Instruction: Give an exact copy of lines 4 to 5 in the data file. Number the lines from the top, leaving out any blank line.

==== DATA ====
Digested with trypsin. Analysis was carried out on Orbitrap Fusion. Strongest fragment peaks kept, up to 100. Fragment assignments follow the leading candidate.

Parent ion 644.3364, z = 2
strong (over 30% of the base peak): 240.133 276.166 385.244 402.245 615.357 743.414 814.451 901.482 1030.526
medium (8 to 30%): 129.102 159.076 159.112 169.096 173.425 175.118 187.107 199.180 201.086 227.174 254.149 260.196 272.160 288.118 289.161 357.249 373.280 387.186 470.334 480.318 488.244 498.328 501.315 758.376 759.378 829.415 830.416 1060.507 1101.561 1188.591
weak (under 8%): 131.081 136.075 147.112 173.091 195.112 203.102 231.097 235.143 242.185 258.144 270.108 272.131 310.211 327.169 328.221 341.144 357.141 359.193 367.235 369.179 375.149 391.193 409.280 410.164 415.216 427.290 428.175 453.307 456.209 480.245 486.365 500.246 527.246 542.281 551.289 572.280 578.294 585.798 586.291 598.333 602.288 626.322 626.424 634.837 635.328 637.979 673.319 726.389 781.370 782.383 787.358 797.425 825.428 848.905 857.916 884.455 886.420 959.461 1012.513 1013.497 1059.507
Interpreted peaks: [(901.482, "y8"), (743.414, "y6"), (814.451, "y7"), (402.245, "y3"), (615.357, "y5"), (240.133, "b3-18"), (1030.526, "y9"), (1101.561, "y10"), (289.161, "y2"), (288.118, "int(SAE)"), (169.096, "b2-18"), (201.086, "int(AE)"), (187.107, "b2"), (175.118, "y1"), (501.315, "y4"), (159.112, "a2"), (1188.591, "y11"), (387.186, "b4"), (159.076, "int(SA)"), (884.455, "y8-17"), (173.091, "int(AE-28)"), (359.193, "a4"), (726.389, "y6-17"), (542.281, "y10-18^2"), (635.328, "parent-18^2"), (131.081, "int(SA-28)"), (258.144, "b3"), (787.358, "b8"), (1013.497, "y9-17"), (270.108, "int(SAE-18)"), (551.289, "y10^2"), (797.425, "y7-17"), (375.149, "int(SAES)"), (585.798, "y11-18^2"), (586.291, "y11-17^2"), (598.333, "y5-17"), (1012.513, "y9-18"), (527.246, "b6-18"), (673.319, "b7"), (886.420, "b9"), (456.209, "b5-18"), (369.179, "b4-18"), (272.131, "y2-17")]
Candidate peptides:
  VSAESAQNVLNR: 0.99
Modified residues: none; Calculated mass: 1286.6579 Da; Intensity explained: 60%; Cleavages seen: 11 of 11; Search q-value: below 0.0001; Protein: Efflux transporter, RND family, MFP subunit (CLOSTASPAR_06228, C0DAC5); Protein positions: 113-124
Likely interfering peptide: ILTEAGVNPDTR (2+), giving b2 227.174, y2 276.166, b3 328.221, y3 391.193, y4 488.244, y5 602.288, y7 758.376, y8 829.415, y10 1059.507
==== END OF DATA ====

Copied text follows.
medium (8 to 30%): 129.102 159.076 159.112 169.096 173.425 175.118 187.107 199.180 201.086 227.174 254.149 260.196 272.160 288.118 289.161 357.249 373.280 387.186 470.334 480.318 488.244 498.328 501.315 758.376 759.378 829.415 830.416 1060.507 1101.561 1188.591
weak (under 8%): 131.081 136.075 147.112 173.091 195.112 203.102 231.097 235.143 242.185 258.144 270.108 272.131 310.211 327.169 328.221 341.144 357.141 359.193 367.235 369.179 375.149 391.193 409.280 410.164 415.216 427.290 428.175 453.307 456.209 480.245 486.365 500.246 527.246 542.281 551.289 572.280 578.294 585.798 586.291 598.333 602.288 626.322 626.424 634.837 635.328 637.979 673.319 726.389 781.370 782.383 787.358 797.425 825.428 848.905 857.916 884.455 886.420 959.461 1012.513 1013.497 1059.507